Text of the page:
so consciously driven
by your unconscious
that the thing becomes a wedge
that splits a stone and between the halves
the wedge then grows, i.e. the thing
is solid but with a soul,
a life of its own. Inspiration, the donnee,
the gift, the bolt of fire
down the arm that makes the art?
Grow up! Give me a f***ing break!
You make the thing because you love the thing
and you love the thing because someone else loves it
enough to make you love it.
And with that your heart like a tent peg pounded
toward the earth's core.
And with that your heart on a beam burns
through the ionosphere.
And with that you go to work.

Thursday, August 07, 2008

The Portage - Gwendolyn MacEwan

We have travelled far with ourselves
and our names have lengthened;
we have carried ourselves
on our backs, like canoes
in a strange portage, over trails,
insinuating leaves
and trees dethroned like kings,
from water-route to
seeking the edge, the end,

On earlier journeys we
were master ocean-goers
going out, and evening always found us
spooning the ocean from our boat,
and gulls, undiplomatic
couriers brought us
cryptic messages from shore
till finally we sealords vowed
we'd sail no more.

Now under a numb sky, sombre
cumuli weigh us down;
the trees are combed for winter
and bears' tongues have melted
all the honey;
there is a loud
suggestion of thunder;
subtle drums under
the candid hands of Indians
are trying to tell us
why we have come.

But now we fear movement
and now we dread stillness;
we suspect it was the land
that always moved, not our ships;
we are in sympathy with the fallen
trees; we cannot relate
the causes of our grief.
We can no more carry
our boats our selves
over these insinuating trails.

Wednesday, August 06, 2008

Conformity be Damned - Mary T McDonald

I have spent my life trying to cheat conventionality
to escape the accepted sanctioned behaviour,
like the time I was called to the principal's office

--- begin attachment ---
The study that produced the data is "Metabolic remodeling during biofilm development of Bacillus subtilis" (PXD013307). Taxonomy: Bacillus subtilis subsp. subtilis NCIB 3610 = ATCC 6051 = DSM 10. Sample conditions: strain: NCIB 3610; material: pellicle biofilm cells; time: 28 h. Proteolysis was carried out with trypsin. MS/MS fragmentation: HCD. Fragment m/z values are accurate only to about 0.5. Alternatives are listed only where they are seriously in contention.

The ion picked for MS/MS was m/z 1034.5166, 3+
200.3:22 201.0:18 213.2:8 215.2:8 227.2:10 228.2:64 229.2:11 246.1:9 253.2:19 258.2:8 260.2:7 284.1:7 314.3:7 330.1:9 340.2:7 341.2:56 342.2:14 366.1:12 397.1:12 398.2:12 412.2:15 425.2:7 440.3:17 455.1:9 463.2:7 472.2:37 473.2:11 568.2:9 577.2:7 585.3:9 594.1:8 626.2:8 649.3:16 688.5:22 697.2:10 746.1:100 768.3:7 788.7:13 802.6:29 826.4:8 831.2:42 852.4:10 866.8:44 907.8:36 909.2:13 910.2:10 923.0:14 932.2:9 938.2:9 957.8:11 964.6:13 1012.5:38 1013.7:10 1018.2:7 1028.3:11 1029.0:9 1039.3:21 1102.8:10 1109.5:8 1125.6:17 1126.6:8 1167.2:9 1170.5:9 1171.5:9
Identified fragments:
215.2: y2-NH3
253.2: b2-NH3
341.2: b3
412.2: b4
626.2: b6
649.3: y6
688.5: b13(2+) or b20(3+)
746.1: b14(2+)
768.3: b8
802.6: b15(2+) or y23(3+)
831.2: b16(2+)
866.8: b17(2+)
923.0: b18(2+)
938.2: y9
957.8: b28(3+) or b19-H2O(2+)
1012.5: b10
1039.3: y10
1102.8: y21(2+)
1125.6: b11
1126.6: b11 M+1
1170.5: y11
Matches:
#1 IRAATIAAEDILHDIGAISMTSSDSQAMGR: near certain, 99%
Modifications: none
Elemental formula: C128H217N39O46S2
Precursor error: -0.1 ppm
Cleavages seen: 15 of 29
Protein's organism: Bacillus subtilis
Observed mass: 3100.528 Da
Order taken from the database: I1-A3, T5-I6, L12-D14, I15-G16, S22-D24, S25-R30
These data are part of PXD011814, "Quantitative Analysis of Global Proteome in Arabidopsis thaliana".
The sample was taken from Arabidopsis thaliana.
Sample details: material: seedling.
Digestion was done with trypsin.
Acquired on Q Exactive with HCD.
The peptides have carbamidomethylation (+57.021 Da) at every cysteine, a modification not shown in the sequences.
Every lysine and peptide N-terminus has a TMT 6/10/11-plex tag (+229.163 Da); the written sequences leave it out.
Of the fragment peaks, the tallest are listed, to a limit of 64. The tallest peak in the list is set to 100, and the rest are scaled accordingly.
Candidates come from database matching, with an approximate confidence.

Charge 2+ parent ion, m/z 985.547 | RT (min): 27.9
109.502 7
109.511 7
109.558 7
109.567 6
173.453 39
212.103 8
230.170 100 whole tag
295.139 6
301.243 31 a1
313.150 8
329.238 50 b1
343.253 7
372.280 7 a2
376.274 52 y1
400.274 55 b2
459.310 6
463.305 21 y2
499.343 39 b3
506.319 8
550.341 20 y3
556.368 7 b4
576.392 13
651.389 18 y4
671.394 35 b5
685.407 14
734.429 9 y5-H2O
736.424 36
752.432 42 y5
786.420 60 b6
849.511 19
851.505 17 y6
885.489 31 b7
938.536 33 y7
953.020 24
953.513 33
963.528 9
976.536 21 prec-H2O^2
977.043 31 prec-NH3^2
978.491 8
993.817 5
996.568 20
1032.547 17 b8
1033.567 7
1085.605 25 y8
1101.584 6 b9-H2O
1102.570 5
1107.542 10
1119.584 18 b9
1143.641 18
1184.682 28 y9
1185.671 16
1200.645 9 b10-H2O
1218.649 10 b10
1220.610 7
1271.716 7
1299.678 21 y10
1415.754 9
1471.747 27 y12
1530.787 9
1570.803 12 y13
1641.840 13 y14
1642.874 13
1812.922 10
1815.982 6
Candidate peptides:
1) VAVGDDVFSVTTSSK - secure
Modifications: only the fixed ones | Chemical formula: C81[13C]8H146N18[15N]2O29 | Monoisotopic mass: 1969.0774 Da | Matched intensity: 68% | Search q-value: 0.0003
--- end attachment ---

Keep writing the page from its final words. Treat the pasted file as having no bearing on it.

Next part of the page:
for allowing one of my students
to dress at Halloween as a bum with an empty flask in his pocket.

At 80
I decided on a senior's lodge.
It was inhabited by mythical figures
who sat on guard in easy chairs
at the wide entrance
and pushed their walkers in and out.

The surrounding formal gardens
seemed to be picked
from pages of the summer seed catalogue;
circles of nasturtiums
triangles of snapdragons
rows of marigolds
all stood stiffly
hemming the board boundaries of this edifice.

I want wild!
Give me a field of bent grasses
with the sharp odour of leaf and earth
where I could discover purple shooting stars
and buttercups,
maybe wild violets
and a robin that doesn't fly off the fence
until you get right up to it.

One day
I entered with my magnetic card
stood in the lobby
criss-crossed by moving walkers
and felt an uneasy awareness of being adrift,
of being perhaps
a thought.
Was I living a real life here?

I needed proof
that I occupied space
that I bled, I breathed.
I took myself to the stairwell
with its island of light
to find if I had a shadow.

I did
and I am here,
here where nobody else reads -
who tell me they are saving their eyes.

I have made the decision
to take up unorthodox haunting
as a vocation
in the afterlife.
My bag will be packed,
I will not go home at first,
become the holographic swivel of my den chair
or the pale light you think you see in the upstairs landing.

I shall drop
in the shape of a slug
on the lips of the smiling evangelist
who will speak loosely in tongues
and confound the network.

I shall hang easy on wind swept Mount Everest
against a face as clammy white as my own,
halloo to other challengers:
"Look no piton, no oxygen!"

And should my new country
be tragically empty of books
even words
then I must haunt
like tides
the libraries of London and New York,
stream through the 88 miles of shelving
wriggle out each book that beckons
curl in a fan-backed chair in the great foyer
and ghost read.

Tuesday, August 05, 2008

Phantom Limbs - Anne Michaels

"The face of the city changes more quickly, alas!
than the mortal heart."